We ask a lot of our horses – both mentally and physically, and in order for our horses to give us their best performance – whether that performance is a clean show jumping round or a few steady hours on the trail, we need to take care of them. This is where body work can come in, helping horses get more comfortable and move more freely.
The term body work encompasses a number of alternative treatments, from acupuncture and chiropractic to massage and myofascial release. Using different types of body work can help with major medical situations, such as recovering from an injury, but these techniques can also be very useful for horses that “just aren't right.” Those times you feel something is wrong when you are riding, but may not be able to exactly pinpoint the problem.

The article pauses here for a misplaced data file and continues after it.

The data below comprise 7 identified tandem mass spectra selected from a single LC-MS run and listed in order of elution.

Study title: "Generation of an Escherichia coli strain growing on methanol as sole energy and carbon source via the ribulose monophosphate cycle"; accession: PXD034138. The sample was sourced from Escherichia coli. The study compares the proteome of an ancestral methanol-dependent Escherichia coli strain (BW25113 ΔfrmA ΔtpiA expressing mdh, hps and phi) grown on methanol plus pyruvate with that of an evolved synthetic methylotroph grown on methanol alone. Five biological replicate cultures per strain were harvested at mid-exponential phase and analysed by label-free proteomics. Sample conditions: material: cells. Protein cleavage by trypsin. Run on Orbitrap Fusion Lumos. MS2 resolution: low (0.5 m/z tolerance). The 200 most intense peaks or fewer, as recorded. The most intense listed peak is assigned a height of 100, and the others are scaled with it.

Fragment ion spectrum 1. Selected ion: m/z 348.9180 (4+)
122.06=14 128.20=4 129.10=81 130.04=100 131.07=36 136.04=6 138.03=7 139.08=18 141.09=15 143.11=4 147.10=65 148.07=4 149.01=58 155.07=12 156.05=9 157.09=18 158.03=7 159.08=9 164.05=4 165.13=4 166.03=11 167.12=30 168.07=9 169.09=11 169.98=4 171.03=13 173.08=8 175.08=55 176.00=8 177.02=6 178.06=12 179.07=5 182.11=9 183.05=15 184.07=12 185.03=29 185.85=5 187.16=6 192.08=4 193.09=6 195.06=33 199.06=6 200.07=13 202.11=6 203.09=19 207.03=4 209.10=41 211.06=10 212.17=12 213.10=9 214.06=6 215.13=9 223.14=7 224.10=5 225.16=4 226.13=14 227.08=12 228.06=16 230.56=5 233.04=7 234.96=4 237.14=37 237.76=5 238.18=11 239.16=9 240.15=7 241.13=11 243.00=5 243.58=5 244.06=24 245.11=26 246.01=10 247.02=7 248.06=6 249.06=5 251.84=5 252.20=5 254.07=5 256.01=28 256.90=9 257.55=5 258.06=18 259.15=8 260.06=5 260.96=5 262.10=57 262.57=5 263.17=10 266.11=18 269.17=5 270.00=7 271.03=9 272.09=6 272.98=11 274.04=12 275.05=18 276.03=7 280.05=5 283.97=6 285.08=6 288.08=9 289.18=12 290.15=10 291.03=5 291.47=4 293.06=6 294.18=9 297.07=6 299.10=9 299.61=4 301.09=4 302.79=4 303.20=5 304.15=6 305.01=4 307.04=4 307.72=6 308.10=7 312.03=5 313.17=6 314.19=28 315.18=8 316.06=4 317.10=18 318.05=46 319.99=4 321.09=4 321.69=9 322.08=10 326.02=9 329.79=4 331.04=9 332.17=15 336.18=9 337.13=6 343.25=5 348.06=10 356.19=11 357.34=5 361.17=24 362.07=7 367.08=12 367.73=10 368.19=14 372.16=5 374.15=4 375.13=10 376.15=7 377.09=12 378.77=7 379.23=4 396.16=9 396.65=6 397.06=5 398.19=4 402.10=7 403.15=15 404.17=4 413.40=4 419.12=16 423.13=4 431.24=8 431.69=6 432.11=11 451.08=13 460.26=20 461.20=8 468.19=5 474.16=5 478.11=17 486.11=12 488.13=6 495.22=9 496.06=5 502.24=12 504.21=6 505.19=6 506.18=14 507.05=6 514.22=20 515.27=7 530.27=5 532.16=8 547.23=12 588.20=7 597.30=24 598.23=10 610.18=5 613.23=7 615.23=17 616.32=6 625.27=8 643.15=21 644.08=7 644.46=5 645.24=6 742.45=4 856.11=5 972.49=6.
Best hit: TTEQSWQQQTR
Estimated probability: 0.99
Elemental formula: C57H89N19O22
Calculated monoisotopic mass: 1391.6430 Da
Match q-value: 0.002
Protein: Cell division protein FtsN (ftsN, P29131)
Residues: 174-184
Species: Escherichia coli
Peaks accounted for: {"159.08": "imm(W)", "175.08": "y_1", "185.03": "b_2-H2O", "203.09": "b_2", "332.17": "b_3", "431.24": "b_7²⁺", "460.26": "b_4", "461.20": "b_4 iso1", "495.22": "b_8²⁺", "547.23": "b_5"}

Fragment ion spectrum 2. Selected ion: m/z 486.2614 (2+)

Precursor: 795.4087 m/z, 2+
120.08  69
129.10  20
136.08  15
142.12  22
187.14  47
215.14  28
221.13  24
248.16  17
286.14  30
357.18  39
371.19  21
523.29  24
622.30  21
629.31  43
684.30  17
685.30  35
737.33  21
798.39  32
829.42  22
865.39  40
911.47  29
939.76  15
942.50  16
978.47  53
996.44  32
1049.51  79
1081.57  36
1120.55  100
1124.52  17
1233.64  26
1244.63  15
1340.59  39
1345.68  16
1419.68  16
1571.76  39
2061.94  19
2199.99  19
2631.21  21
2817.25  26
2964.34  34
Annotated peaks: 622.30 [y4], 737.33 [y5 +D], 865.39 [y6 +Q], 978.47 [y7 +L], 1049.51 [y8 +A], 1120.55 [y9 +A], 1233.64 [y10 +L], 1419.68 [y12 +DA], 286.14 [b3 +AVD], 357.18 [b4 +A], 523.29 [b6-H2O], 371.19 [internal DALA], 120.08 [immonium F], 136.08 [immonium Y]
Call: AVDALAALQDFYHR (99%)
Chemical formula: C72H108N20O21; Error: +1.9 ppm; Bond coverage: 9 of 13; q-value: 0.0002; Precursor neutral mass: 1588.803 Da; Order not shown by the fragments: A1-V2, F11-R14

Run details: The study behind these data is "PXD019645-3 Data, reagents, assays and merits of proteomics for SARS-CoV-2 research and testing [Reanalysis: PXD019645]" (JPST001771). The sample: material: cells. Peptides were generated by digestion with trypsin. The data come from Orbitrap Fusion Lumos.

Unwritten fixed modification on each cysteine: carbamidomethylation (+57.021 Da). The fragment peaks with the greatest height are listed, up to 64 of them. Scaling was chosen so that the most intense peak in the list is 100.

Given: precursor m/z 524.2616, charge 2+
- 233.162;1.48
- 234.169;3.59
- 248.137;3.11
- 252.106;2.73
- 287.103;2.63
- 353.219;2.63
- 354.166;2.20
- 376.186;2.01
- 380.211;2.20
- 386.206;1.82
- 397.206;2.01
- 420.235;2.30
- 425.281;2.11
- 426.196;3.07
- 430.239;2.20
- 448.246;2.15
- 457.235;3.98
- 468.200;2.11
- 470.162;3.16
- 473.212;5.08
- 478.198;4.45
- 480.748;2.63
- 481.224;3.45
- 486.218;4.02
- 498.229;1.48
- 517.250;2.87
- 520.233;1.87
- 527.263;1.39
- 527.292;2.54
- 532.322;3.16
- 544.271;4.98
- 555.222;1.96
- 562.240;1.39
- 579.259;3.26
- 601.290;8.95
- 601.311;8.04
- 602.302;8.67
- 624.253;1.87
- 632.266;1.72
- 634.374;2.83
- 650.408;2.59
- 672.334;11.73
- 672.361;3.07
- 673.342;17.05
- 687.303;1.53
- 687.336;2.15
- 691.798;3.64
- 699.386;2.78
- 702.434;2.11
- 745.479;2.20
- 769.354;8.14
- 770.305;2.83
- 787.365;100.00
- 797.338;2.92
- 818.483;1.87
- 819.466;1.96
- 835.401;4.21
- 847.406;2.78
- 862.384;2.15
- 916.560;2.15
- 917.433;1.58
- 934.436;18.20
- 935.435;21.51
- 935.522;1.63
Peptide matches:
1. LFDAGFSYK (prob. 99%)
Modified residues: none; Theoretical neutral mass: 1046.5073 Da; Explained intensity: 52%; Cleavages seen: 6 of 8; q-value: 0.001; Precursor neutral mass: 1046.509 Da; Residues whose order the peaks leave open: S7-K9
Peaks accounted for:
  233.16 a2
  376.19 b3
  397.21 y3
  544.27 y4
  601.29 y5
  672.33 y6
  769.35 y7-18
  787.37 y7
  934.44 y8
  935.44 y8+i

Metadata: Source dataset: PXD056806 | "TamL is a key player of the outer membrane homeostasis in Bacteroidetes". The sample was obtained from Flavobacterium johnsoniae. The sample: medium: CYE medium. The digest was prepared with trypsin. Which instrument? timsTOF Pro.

That's why I called Dr. Patricia Blakeslee of Unionville Equine Associates to work on Bandit. Dr. Blakeslee is an equine chiropractor and acupuncturist, as well as a veterinarian. She has been practicing veterinary medicine for 27 years and has been adjusting horses as a chiropractor for 18 years.
Body work and specifically, equine chiropractic work, is often viewed with skepticism and perhaps some misunderstanding, especially within the medical community. Dr. Blakeslee explains the theory and science behind using chiropractic work on horses as well as points out where some of the misunderstanding occurs.
* The rest of Bandit's session with Dr. Blakeslee, as well as several other videos on Equine Body Work are available in Training Journals. If you are already a member, log in to view them. If you are not yet a member, Click Here to start a Free Trial.
**If you are a local reader and are interested in having Dr. Blakeslee work on your horse, visit her website or call her office at 610-932-6800.
See you in the comments,